So taking that all into consideration how does Kingdoms of Amalur: Reckoning stack up as a game? It definitely has its fun moments, especially towards the end when you can take out legions of enemies without breaking too much of a sweat. The story, whilst lacking at the start, is incredibly detailed and the multitude of side quests reveals a depth much greater than its appearance would lead you believe. They also got the loot system right as whilst I was drenched in epics and set pieces by the end I still got a thrill every time I saw a purple drop and an even bigger one when it was an upgrade for me. There are however some issues that can’t be overlooked despite the rational explanations for their choices. The graphics aren’t that great even when compared to other stylized games like World of Warcraft. The barrier to the meat of the game is incredibly high, rivalling the lengths of many AAA titles.
Thinking about it more I feel the same way as I do about Skyrim. All the elements of the game work well together, as long as you give them enough time, but the sheer size of the game means that eventually you’ll get to a point where everything starts to feel the same and there’s really no getting passed that. Indeed just as I did in Skyrim before I did in Kingdoms of Amalur: Reckoning, I got to a certain point where my character was pretty much unstoppable and then just powered through the main quest line. After that the lack of motivation sets in again since there’s nothing driving you and it’s best to leave the game as is.
With all that in mind however I still feel that Kingdoms of Amalur: Reckoning is a solid game and I look forward to the upcoming MMORPG version.
Kingdoms of Amalur: Reckoning is available right now on PC and Xbox360 for $59.99 and $78 respectively. Game was played entirely on PC on the Hard difficulty with 21 hours of total play time and 39% of the achievements unlocked. If you have any questions about my reviewing process please feel free to leave a comment or consult this guide.
In the interests of full disclosure (and those who are new to the blog) it needs to be known that I’m a pretty big fan of Deus Ex: Human Revolution. So much so it managed to take out my nomination for Game of the Year for 2011, a pretty amazing feat considering the competition it was up against. Still even though my fan boy-ness might be at levels to rival that of my other passions I still couldn’t bring myself to spend the $15 on the Missing Link DLC that was available shortly after. No it would take a heavy discount to $5 in a recent Steam sale to bring me over to the DLC bandwagon but suffice to say, I’m glad I did.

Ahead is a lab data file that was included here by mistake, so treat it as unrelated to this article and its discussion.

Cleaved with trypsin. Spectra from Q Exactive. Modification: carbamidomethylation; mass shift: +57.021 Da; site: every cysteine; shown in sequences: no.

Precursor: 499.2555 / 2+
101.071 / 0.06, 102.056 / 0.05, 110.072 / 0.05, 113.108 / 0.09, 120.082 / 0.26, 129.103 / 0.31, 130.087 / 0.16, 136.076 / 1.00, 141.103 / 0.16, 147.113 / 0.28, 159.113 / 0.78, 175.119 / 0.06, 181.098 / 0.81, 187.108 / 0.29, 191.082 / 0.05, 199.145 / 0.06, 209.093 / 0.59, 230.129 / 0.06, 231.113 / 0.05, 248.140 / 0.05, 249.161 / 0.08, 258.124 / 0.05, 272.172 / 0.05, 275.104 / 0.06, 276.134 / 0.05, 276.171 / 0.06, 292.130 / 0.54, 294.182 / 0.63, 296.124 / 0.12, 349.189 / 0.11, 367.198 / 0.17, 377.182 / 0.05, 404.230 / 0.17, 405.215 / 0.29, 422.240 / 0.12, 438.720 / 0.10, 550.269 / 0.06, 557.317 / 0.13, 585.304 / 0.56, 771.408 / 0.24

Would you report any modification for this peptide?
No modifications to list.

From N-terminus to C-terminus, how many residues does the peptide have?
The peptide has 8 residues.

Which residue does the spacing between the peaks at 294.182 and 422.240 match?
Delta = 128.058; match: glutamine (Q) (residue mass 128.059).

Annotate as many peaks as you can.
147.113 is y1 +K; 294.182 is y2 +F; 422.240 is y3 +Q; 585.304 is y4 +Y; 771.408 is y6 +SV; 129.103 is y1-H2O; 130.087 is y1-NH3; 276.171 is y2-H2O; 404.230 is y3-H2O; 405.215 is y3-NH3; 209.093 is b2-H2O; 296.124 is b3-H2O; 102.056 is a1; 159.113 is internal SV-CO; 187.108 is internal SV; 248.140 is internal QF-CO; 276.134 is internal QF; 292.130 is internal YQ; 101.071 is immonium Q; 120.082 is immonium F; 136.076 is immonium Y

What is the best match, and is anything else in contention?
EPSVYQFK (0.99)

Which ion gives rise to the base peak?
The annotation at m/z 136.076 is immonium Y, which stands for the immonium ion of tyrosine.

The Missing Link takes place during part of the game where the main character, Adam Jensen, goes off the grid for 3 days. During Human Revolution Pritchard’s enquiries into what happened in the intervening 3 days are brushed off by Jensen and it was very easy to miss this gap in the original game. Indeed the experience would seem to be something he’d want to forget after being taken captive, having all of his augmentations reset to nothing and then having to fight his way out again. It’s a good premise for DLC as the experience plays like a short episode in the bigger Deus Ex world without having to rely too heavily on the original game.
As to be expected all the core aspects of the game: the graphics, gameplay and so on are identical between Human Revolution and The Missing Link. This works well for The Missing Link as all of these things were done extremely well in the original leaving little much room for improvement. That being said that also means the few quirks of the game like the ones I mentioned in the original review are still there. None of them are game breaking but you still need to be aware of them either to avoid getting trapped by them or to use them to make your life easier.
The Missing Link starts you off as a fairly advanced character except that all your mod points are unspent (except for the default ones). What this means is that you can craft your character anew, avoiding some mistakes you might have made. I’m on the fence about this as whilst it makes sense in the story I remember my character being a lot further ahead than the one in The Missing Link was. The choices you then make heavily impact what your experience of The Missing Link will be like (I.E. if you want to hack everything you’re going to have to spend most of your initial points to do that). With the total number of additional praxis points being relatively low you’ve got to make your choices wisely as every single aug can be used within The Missing Link’s short play time.
However The Missing Link heavily encourages you to play a certain way: mostly stealth. Now for most Deus Ex players this will be second nature as it’s pretty much the default play style and indeed Human Revolution heavily favoured this way of playing as well so it really should come as no surprise. It’s slightly disappointing as I attempted to make a run and gun character but ended up having to stealth most sections anyway, rendering those points I spent useless. It’s not a terribly huge deal, but I feel like my time with it would have been a lot better had I opted to spend my points differently.